Horner’s syndrome is caused by a disruption in a nerve pathway leading from the brain to one eye and side of the face. It often results from damage induced by:
Sometimes no underlying cause can be found.
Glaucoma is a group of eye conditions caused by damage to the optic nerve. This damage is often linked to abnormally high pressure in the eye. Glaucoma can lead to vision loss if left untreated.
It is estimated that over 3 million Americans have glaucoma, though not all are aware of it.
One type, pigmentary glaucoma, causes the pigmentation in the iris to fall away in tiny granules.
These granules build up in the eye’s drainage channels, preventing fluid from seeping out and increasing pressure in the eye.
This may lead to abnormalities in the iris, though the color of the eyes will not completely change. Treatment involving medication, lasers, or surgery can reduce the buildup of pressure, but it is difficult to prevent the release of pigment.
Tumors of the iris
Tumors may grow behind or within the iris. The majority are cysts or pigmented lesions similar to moles, called nevi. Other tumors may be cancerous.
Tumors in the iris usually cause no symptoms, but some people with nevi may notice changes in their eye color.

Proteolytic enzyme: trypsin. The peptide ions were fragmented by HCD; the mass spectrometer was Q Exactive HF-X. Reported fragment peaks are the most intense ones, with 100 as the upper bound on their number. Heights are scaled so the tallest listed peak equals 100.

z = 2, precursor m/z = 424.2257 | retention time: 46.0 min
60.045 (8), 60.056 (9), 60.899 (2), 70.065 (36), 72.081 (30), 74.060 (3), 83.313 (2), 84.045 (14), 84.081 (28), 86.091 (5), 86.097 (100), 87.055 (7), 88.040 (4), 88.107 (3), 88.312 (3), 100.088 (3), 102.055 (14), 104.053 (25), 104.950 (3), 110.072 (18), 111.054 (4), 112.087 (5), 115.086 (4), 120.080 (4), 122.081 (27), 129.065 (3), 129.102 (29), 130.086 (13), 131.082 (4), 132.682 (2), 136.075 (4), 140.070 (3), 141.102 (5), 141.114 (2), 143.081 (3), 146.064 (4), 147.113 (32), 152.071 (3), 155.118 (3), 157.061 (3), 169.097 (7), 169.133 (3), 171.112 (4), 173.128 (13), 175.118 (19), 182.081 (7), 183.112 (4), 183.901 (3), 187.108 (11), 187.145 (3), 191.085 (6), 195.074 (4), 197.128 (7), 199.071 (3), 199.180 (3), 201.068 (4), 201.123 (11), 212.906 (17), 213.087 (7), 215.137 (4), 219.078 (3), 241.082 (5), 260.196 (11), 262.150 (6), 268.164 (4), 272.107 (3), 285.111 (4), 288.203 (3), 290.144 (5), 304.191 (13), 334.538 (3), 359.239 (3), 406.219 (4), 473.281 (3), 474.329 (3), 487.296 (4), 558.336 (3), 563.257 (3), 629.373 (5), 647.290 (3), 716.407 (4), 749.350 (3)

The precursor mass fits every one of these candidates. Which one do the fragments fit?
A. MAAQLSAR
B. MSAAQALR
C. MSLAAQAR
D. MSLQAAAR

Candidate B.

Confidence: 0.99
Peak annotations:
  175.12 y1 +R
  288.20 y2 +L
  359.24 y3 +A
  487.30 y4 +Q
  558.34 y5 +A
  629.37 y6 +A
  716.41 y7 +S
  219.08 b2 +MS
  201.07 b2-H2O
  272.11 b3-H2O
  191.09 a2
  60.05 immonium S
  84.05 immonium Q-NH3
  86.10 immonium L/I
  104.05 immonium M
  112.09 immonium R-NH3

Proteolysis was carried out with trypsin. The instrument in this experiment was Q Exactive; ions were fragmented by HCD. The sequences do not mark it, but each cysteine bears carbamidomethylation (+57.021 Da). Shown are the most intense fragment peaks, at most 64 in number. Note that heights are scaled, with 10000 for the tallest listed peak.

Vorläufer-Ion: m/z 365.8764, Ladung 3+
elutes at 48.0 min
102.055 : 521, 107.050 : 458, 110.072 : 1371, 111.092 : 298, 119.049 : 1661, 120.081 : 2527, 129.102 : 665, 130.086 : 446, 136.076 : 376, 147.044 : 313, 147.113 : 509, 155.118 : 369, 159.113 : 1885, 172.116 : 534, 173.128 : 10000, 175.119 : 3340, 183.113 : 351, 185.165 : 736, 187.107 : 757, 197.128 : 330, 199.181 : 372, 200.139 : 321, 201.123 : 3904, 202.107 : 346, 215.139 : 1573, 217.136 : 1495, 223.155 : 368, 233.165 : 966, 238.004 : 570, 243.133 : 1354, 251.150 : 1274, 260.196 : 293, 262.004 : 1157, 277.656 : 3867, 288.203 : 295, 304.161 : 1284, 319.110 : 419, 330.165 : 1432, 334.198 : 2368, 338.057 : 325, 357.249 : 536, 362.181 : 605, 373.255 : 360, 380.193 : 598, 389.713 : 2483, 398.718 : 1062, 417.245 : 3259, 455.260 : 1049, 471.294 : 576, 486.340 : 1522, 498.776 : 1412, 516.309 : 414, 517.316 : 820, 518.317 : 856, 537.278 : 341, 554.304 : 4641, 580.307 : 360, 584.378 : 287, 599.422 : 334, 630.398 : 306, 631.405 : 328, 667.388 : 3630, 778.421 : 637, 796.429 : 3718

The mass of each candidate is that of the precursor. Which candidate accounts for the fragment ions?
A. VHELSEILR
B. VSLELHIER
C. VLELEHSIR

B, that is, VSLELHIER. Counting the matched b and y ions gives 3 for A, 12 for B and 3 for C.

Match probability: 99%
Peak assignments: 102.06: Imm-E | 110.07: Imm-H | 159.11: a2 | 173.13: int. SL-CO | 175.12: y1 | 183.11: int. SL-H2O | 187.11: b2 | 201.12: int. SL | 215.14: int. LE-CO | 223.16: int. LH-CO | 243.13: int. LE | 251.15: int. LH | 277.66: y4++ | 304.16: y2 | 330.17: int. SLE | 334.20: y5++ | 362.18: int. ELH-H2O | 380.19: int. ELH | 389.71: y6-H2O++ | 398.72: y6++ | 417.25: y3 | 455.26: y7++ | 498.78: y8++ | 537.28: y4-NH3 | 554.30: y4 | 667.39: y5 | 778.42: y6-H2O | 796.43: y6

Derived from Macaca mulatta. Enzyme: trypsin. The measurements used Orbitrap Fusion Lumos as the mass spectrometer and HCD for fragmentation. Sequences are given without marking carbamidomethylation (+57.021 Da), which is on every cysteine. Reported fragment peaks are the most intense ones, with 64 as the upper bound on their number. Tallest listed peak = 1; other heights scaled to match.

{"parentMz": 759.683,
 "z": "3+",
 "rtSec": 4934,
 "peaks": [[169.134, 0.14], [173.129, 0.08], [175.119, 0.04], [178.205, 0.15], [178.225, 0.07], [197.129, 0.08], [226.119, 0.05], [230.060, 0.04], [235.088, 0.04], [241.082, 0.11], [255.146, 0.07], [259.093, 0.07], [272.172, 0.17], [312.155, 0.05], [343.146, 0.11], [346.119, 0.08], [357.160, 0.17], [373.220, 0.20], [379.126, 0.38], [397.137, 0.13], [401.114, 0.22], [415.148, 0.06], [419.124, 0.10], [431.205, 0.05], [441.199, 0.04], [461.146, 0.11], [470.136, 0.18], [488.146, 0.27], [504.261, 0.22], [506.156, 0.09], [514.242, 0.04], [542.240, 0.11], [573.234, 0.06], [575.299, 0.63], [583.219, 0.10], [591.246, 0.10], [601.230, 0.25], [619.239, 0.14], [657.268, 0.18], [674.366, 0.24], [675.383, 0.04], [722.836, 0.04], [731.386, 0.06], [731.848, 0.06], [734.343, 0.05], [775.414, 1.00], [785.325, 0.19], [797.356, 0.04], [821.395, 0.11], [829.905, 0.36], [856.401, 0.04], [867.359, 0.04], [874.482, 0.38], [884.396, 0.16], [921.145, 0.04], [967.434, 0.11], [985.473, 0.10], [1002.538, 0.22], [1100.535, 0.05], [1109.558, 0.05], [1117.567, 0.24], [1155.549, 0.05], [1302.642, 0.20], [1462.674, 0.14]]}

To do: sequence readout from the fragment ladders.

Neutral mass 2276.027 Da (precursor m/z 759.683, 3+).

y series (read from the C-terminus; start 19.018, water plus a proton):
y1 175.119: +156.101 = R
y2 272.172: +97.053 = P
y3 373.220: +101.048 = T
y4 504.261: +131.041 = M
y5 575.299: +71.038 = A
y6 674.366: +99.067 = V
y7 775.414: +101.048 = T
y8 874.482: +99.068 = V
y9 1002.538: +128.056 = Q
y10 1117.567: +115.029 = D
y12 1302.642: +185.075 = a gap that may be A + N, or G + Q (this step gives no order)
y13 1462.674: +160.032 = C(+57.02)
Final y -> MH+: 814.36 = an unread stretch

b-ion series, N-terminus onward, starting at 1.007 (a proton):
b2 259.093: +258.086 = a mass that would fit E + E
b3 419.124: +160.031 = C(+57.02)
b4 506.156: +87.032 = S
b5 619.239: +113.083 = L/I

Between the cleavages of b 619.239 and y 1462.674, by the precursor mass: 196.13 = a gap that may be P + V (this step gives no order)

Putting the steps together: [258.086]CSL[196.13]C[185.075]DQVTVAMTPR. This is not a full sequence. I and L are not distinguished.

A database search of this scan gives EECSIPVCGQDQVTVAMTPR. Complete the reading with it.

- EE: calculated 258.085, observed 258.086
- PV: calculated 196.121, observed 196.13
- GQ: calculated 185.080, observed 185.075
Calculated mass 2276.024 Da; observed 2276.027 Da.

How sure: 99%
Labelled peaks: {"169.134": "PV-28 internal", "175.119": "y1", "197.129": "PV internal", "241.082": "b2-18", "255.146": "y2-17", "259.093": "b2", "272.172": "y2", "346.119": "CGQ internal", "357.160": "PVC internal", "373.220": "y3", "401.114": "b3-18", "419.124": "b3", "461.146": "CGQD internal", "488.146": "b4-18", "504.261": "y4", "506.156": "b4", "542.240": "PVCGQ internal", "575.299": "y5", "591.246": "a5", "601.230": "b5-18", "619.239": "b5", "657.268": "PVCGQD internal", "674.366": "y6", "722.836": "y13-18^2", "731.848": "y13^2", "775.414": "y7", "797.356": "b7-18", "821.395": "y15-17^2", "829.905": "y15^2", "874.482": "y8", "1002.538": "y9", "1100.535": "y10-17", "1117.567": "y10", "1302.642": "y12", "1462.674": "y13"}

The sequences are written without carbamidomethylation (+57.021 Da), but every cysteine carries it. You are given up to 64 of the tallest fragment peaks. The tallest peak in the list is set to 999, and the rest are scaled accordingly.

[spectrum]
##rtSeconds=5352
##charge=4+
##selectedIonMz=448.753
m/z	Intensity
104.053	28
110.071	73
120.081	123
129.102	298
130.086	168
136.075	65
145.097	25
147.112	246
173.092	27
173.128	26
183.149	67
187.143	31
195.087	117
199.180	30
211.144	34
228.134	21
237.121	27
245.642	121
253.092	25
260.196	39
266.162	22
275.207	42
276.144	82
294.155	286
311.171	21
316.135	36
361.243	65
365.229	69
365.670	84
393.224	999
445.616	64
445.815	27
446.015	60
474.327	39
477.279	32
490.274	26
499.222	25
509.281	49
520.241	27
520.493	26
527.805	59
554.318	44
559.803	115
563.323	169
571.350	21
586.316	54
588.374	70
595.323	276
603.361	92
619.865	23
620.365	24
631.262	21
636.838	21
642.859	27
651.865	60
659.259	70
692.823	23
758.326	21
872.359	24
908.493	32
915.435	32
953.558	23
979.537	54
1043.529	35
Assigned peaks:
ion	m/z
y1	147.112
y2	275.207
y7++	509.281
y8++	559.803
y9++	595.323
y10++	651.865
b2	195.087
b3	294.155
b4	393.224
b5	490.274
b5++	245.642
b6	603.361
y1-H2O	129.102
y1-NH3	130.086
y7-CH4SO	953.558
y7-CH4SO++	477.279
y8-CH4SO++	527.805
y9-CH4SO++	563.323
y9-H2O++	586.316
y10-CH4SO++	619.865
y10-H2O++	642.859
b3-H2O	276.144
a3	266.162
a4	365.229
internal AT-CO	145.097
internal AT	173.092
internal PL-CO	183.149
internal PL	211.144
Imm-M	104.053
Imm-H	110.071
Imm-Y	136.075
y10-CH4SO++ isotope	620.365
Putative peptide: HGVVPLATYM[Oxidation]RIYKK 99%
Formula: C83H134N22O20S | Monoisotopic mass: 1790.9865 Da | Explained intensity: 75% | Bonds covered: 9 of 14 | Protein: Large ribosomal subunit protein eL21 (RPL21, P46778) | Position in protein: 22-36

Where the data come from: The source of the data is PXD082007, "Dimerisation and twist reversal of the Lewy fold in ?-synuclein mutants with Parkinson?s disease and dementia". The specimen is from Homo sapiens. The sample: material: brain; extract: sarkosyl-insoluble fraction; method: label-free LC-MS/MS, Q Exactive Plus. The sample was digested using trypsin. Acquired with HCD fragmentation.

Even when no other symptoms are present, if a person suspects that they have a tumor they should see a doctor, especially if a nevus:
- changes shape or color
- becomes bigger
- interferes with the pupil
Treatments include radiation and surgery.
Medicated eye drops
Some medicated eye drops used to treat glaucoma can lead to changes in eye color.
Medications known as prostaglandin analogs, such as latanoprost (Xalatan) and bimatoprost (Lumigan), can cause light-colored eyes to darken. They may also lead to other changes in the eyes’ appearance.
Bimatoprost can act as an eyelash enhancer, and it is marketed under the name Latisse for this purpose. When applied to the eyelashes, Latisse can encourage growth, but it may also increase brown pigmentation in the eyes. This effect is likely permanent.
Latisse can cause the skin of the eyelids to darken as well, though this effect usually goes away when a person stops using the product.
Anyone who notices changes in the color of one or both eyes should see a doctor. Changes unrelated to color should also be investigated, as they may signal an underlying condition.
A person should also seek treatment anytime they experience:
- reduced vision
- floating spots in the field of vision
- redness of the eyes
Alexandria’s genesis is a myth about the existence of “perfect” human beings who have purple eyes and other unrealistic attributes.
However, many real conditions and some medications can change the iris’ color. Eye color may also change naturally over time, especially in early childhood.
These changes may be harmless but should always be checked by a doctor. If there is a serious underlying cause, such as glaucoma or a malignant tumor, early treatment can improve a person’s outlook.